Fish are on the move, as are the river levels, so it's always worth checking the USGS River Levels site prior to venturing to your destination this time of year.  We didn't really get that low water dry October finish to the creek season this year.  I drove by Clearwater Creek toward the end of the month on my way to hunt for chanterelles and it looked like Niagara Falls at the time.  The Nooksack and Skagit have followed suit, with a lot of ups and downs according to the weather.  With temperatures generally dropping and the rain abating for a few days at a time, your odds of catching rivers in shape will improve greatly.  The SF Nooksack coho fishery is winding down, but we're still seeing coho in the mainstem and NF Nooksack.  This run typically continues in spurts through the end of the year, somewhat in unison with the chum salmon return, which appears to be in its beginning stages.  

The story is much the same on the Skagit, where there seems to be no shortage of nice bright coho entering into the system.  The fishery was originally supposed to last through October 31st, but has been extended to the end of December with a coho forecast substantially increased mid season.  We've been focusing on the Skagit and seeing coho throughout the system.  The trick seems to be finding them in areas where they're slowing down and not continuously on the move.  Finding slow water above a fast cataract of current will often force fish to settle in a little longer and they tend to be a little more grabby in these areas.  In clear water, as you'll most often find above the Sauk and Baker Rivers, smaller Woolly Buggers, Egg Sucking Leeches and Christmas Trees work well.  Break out your big Popsicles, Starlight Leeches, Dirk Wigglers, Deuce Wigalos and Coho Kryptonite patterns when you've got 2-3' of visibility.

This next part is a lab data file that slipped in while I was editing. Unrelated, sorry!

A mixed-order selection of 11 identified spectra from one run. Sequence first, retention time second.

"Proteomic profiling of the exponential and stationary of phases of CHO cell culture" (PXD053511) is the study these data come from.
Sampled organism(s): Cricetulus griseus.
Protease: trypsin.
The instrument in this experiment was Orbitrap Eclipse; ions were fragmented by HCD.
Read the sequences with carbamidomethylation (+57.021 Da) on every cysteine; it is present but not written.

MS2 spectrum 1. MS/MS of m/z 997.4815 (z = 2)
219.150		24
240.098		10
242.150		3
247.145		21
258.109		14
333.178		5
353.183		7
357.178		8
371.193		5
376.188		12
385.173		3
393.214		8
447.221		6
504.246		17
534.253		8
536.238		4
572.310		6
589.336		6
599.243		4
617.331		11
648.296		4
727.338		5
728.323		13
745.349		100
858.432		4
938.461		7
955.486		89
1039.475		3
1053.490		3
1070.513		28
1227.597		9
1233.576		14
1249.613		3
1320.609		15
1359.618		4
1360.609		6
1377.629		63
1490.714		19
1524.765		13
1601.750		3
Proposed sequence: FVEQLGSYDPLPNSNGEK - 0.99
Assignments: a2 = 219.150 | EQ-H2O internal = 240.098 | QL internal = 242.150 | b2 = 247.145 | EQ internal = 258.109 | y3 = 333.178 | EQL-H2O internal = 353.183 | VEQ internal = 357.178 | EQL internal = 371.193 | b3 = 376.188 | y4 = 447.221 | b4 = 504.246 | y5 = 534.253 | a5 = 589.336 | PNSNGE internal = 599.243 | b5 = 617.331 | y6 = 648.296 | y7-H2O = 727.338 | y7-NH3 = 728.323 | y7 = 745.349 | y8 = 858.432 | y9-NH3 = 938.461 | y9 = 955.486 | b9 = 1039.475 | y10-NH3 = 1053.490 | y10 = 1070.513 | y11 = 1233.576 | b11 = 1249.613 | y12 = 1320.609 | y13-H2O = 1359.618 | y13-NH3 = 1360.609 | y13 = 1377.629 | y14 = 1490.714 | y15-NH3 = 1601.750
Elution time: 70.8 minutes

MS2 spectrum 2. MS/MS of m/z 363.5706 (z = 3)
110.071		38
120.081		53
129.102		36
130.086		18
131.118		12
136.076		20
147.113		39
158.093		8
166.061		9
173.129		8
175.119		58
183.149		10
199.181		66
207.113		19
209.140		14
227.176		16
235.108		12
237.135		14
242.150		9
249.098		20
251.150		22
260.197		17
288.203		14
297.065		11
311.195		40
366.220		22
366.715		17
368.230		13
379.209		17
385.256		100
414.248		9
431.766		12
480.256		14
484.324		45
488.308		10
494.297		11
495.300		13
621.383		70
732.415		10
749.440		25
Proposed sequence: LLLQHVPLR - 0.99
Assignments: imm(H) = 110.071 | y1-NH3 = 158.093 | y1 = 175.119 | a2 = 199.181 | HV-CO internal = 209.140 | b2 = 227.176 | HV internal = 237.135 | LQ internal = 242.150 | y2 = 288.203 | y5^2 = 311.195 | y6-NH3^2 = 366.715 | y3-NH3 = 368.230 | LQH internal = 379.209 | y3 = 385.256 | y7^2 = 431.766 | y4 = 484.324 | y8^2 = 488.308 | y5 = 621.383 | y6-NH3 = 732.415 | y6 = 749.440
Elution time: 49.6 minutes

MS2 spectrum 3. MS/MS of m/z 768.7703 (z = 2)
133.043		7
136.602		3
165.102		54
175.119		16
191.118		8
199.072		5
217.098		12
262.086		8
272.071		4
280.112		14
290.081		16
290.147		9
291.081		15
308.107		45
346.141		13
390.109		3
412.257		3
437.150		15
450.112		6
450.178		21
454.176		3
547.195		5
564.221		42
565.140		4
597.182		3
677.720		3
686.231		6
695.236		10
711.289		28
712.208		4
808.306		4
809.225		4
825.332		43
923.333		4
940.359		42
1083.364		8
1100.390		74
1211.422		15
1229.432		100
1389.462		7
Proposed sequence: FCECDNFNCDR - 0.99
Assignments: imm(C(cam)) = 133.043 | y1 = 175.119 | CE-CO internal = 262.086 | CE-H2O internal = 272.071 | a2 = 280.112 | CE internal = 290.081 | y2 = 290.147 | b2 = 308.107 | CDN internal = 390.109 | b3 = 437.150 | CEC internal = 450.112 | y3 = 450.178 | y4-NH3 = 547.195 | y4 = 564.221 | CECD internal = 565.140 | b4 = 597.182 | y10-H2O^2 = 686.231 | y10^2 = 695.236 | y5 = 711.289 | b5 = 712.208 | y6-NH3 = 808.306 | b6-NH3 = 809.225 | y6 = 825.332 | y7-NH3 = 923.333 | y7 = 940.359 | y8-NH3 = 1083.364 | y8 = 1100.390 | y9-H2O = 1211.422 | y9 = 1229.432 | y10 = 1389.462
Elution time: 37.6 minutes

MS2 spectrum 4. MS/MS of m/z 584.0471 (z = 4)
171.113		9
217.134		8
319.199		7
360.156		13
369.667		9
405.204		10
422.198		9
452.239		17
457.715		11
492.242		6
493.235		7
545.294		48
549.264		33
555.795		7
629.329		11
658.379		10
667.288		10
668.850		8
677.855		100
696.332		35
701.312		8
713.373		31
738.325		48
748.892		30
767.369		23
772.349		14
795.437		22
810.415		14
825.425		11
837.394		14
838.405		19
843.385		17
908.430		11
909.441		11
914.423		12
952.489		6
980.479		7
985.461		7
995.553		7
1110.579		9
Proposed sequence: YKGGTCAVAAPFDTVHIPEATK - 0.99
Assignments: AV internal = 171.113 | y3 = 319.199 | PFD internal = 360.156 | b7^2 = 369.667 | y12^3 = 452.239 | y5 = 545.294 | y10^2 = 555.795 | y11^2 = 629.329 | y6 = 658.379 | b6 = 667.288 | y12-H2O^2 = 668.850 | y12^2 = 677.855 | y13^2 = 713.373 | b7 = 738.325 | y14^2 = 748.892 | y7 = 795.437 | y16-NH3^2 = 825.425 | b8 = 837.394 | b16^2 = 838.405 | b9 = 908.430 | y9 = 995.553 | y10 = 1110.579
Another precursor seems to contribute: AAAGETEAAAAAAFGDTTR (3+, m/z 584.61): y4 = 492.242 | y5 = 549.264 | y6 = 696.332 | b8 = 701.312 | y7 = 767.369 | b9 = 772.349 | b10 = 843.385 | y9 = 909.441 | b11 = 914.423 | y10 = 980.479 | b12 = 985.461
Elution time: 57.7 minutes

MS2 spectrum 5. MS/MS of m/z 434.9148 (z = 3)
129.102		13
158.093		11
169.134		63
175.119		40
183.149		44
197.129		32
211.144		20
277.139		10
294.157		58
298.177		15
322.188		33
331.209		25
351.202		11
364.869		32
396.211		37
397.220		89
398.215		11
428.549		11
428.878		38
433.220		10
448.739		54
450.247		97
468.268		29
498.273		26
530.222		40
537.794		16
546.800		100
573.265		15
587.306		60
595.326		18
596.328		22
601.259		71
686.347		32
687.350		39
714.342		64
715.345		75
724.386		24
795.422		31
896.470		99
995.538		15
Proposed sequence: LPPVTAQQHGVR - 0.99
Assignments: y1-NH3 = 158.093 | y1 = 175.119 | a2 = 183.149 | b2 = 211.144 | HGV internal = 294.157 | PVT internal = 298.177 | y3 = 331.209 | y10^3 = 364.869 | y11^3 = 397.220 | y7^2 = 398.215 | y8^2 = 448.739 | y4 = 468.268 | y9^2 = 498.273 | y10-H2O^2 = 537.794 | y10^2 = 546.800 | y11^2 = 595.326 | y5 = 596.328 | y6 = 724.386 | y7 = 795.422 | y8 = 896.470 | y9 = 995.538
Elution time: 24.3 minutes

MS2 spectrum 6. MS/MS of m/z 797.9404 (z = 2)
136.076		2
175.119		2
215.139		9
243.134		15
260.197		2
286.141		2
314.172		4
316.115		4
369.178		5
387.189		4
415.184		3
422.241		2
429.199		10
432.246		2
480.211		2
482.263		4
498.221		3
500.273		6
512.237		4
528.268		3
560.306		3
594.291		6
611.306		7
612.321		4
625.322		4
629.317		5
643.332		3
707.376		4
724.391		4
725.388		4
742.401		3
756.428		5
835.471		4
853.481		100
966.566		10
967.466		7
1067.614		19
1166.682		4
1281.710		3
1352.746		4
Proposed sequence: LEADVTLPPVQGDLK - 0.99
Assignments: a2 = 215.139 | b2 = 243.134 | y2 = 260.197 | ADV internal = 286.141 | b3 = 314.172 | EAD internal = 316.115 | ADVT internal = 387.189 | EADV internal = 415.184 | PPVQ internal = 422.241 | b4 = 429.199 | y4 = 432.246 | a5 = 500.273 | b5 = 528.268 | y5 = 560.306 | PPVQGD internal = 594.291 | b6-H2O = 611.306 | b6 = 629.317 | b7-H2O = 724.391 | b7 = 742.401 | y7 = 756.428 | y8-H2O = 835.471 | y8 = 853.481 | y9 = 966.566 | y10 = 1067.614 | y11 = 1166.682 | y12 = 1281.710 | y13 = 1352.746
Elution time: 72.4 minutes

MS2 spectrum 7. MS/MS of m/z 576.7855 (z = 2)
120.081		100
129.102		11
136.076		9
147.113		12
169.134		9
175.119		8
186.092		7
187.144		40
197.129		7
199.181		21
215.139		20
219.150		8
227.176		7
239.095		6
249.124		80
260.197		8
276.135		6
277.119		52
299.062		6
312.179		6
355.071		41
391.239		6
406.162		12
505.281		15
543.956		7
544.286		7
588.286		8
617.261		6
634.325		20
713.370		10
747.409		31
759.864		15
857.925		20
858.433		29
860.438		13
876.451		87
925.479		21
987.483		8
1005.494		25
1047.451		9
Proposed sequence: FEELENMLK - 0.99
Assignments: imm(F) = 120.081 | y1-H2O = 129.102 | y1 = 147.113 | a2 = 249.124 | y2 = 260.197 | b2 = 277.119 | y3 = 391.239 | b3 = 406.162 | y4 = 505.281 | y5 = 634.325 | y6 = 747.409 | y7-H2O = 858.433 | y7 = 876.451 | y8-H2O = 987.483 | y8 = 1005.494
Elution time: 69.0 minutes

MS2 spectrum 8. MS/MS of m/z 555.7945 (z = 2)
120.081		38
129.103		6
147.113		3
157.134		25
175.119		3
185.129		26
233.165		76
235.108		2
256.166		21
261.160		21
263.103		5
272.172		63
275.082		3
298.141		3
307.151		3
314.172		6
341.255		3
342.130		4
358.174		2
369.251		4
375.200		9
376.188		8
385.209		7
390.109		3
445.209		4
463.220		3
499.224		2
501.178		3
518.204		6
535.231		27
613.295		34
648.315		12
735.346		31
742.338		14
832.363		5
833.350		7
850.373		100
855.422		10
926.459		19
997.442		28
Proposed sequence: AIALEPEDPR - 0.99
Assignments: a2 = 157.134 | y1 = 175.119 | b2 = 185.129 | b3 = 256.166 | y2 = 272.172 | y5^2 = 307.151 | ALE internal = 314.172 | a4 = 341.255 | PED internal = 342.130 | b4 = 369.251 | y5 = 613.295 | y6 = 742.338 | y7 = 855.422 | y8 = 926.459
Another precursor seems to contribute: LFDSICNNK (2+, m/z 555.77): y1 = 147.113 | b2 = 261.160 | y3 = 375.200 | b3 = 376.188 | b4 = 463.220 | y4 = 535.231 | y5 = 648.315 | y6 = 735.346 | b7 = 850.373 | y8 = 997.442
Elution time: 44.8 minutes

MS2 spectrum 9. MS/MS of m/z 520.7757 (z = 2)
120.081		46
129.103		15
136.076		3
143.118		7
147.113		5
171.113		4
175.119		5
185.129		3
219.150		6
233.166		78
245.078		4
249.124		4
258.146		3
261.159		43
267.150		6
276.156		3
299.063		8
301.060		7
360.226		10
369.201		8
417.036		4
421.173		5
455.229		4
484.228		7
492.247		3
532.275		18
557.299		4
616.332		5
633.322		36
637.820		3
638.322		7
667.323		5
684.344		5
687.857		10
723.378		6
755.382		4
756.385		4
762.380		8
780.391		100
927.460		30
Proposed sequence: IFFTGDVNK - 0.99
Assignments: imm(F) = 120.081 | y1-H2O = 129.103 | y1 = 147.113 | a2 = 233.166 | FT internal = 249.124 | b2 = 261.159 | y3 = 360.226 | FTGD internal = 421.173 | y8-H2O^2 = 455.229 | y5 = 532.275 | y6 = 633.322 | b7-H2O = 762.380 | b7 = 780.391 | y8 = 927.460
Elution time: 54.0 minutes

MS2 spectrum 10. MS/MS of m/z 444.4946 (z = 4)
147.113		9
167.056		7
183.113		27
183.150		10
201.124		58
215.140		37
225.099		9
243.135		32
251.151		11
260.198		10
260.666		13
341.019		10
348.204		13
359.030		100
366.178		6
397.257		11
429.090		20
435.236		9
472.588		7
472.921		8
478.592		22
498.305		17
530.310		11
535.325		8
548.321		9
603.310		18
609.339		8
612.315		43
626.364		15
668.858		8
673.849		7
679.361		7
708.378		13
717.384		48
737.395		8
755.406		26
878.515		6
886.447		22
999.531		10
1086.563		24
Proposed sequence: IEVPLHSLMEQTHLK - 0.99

We mostly fish floating or intermediate lines for coho with weighted flies and strip the fly back through slower water since these fish tend to prefer to chase a moving fly.  The same presentation works pretty well for chum salmon, but our favorite is to simply drift a weighted fly under a strike indicator big enough to support the weight of the fly, just like you're nymphing for trout.  We also use a lot of short Skagit style heads like the OPST Commando Heads or Scientific Anglers Skagit Lites for salmon fishing these days, coupled with a floating or intermediate MOW tip.  These really come in handy in tight quarters and the extra mass to the head and tip turn over gaudy weighted flies with ease.  Just our annual reminder that if you plan to pursue chum, you should take anything less than an 8 wt. rod to the battlefront.  We see a slurry of broken 6 wts. every season that got ravaged by these toothy salmon.